The Rainbird

Masters throughout time have made allegorical use of the Rainbird, a wondrous bird who drinks no water except that which falls from the sky. In drought, the Rainbird will wither and die rather than drink from earthly sources — ponds, streams, puddles, lakes. All day and night, day after day, the Rainbird pines for rain from the heavens to quench its thirst.

Is the Rainbird fact or fiction? The truth seeker cares little, because the image is pure truth.

I identify with the Rainbird on another level, too. Living at 7400’ in the Manzano Mountains of New Mexico, Sue and I are blessed to reside in a tiny microclimate (tiny, as in probably less than a square mile), which receives uncommon amounts of moisture for arid New Mexico. We don’t have lakes or moss lined streams flowing, and the area is certainly not as lush as spots around Peñasco, for instance, but we get noticeably more precipitation than most of central New Mexico.

In 2006, we completed a project of installing a rainwater collection system. We already had a metal roof (the choice of roofs for collection) on the house and garage. 5” seamless, stainless steel gutters, and oversized 4×5” downspouts were in place as well, but that year we finally installed storage tanks and plumbed the whole system.


I haven’t mentioned that, in addition to this unique microclimate, we are also the proud owners of a water well which produces, um… maybe 5-10 gallons per day. Long story, we won’t go there. Even the few good producing wells in this area, however, all share the quality of water one would expect from a limestone aquifer — hard, very hard, and highly mineralized. Plumbing fixtures become caked with calcium, washed dishes and cutlery are covered with spots unless hand dried with a towel.

Many of these ‘facts of life’ in the desert slowly disappeared from our experience when we shut off the water supply from the well and switched to the rainwater tanks. We previously had a 1500 gallon tank to store well water, but routinely had well water trucked in to fill it. The new tanks hold 6000 gallons from rainwater collection. That may sound like a lot, but if you live in the desert and need to compensate for droughts, it’s really a pittance. Nonetheless, since 2006 we have never bought water, and after an initial priming of the tanks with 3000 gallons of trucked in well water, we have used nothing but rainwater.

The joys of washing our hands, our faces, our hair, our bodies, and yes, our dishes and clothes with rainwater is something I have come to take for granted in these six years. This is an aesthetic and sensual pleasure few have experienced. How ironic that something so sensible, so sustainable, so responsible (there are places in the world where it’s illegal not to collect rainwater…), and yet so utterly luxurious is practiced by almost no one in this country!

And we had taken it for granted — until this drought. We have had precipitation here perhaps three times since the beginning of the year: a big, but dry snowfall in January, and couple of small ones since. We ran out of rainwater in March or April, and have been squeezing what we could out of the well since then.

As soon as we switched, our appreciation for rainwater flourished. Now we needed to haul drinking and cooking water from town. The well water really isn’t something we want to drink. And bathing. Oh my God. Suddenly it became very difficult to get our hair clean, and our skin doesn’t feel all that clean either. Mind you, the water from both sources is filtered. Still, the difference is much greater than we remembered.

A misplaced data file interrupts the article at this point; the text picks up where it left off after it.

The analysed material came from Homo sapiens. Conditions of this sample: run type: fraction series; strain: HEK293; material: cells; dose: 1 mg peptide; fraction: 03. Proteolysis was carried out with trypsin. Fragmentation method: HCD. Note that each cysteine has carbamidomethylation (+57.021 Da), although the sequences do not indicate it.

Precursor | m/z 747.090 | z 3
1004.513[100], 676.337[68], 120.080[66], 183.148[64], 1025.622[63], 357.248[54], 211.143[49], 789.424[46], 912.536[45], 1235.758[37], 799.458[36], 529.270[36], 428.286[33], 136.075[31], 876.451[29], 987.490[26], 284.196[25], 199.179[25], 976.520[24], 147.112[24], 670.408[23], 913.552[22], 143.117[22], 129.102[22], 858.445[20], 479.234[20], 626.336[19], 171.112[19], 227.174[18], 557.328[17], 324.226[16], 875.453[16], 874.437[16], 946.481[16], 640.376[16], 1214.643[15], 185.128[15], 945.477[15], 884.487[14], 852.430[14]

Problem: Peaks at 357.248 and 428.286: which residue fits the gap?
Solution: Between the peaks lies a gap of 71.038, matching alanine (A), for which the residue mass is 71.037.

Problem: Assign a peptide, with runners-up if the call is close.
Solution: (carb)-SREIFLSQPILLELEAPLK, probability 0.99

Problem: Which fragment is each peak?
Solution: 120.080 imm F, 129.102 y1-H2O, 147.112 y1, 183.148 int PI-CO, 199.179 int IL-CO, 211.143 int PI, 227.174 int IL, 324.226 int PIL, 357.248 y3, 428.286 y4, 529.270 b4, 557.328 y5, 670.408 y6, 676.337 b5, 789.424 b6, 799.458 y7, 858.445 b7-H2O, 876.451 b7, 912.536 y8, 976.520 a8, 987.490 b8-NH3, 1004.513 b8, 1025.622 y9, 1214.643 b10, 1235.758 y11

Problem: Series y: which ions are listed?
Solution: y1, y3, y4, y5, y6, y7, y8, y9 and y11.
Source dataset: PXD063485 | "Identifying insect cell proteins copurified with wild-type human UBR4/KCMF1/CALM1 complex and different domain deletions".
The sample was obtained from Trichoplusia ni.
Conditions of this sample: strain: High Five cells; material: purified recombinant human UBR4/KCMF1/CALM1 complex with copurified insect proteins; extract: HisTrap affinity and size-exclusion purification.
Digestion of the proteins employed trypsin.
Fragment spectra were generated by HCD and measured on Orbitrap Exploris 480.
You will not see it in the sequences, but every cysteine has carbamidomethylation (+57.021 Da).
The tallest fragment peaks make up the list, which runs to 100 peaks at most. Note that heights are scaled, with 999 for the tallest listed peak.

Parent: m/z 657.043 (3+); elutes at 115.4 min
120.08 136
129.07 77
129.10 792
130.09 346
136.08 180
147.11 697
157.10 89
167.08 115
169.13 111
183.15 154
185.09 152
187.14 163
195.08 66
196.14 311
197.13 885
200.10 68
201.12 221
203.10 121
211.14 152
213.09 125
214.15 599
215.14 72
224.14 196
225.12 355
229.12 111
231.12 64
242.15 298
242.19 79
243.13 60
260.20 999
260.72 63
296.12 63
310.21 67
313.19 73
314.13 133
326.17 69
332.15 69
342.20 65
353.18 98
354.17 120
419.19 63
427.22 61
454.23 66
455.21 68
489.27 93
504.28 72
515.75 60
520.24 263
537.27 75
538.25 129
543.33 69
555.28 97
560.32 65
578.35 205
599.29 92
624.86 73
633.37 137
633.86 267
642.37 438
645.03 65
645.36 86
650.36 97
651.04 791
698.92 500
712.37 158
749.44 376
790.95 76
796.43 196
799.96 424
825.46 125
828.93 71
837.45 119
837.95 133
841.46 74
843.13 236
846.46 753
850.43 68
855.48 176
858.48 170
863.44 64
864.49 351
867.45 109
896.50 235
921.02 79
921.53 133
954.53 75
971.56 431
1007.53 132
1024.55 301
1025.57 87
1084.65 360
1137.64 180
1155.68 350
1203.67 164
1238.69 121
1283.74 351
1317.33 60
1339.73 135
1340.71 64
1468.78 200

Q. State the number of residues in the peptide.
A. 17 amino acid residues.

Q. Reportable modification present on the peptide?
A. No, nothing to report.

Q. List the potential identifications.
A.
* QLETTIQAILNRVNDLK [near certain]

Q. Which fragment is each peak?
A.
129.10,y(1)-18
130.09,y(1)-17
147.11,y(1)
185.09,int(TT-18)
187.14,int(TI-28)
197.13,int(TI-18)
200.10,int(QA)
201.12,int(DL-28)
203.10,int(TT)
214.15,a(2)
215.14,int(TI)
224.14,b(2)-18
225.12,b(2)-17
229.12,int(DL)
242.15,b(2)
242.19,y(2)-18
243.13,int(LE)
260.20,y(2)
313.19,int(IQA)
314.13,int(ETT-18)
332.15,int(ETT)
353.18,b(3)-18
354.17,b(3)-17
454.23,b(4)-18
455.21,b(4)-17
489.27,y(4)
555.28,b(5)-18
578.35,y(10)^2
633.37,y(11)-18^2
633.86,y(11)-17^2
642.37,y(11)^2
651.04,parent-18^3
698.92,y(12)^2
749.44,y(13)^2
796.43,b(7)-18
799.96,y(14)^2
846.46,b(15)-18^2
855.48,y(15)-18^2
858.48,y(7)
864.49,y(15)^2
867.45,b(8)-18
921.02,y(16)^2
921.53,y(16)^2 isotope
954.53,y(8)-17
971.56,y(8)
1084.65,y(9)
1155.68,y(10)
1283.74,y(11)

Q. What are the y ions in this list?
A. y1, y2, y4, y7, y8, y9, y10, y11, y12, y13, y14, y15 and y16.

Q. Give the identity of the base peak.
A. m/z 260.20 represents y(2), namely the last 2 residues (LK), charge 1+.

Our dishes require hand drying as well, if we don’t want them covered with spots. And the blue concrete countertop we made now requires a drain mat between it and the dripping dishes in order that it not become travertine.


In this, our first year of raising farm animals, our land looks like the dustbowl. There is no forage of plants, bugs, and other critters for our chickens and ducks. There is dirt and dead grass.

 

 

And so it is that I, like the Rainbird, pine for rain from the sky. I don’t pray for rain. I’m not for or against mind’s idea of what the weather should be. It’s deeper than that. At the physical level, I think it’s most accurate to say, my body aches for rain. I long for its taste, I yearn for the feel of it on my body. What a perfect reflection of the inner journey!

Just as the body yearns for rain, soul has patiently waited eons for the taste of the Sound Current on which it will ascend through the planes to its true home, leaving this world and the wheel of 84 behind like a vaguely remembered dream. The only way such an enormous feat can be accomplished is by keeping our gaze fixed on that from which such Love and Bliss descend, and by drinking only from that Source.

A true Master’s purpose here is not making this jail cell more comfortable for His disciples. He’s here to guide us beyond these bars, and although the journey is blazingly swift compared with the countless lifetimes we’ve thrashed about in our karma, soul’s yearning gets quite intense.

I empathize with the Rainbird. I share its thirst; I feel its devotion. And I know the taste of devotion’s fruit.

Today it rained. Big, fat drops of manna falling out of the sky and actually wetting this scorched soil, this parched tongue. Not yet enough to switch to the rainwater tanks, but I sense the monsoons are arriving.

That’s an image I treasure.

 

 

 

 

 

Most Recent Contemplation: Pernicious Anemia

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3 thoughts on “The Rainbird

  1. Colleen Buchanan July 5, 2011 — 9:26 am

    Beautiful Larry, simply beautiful.

  2. Yes, beautiful! Thank you so much for the inspiration!

  3. Thanks, Larry…very timely and lovely!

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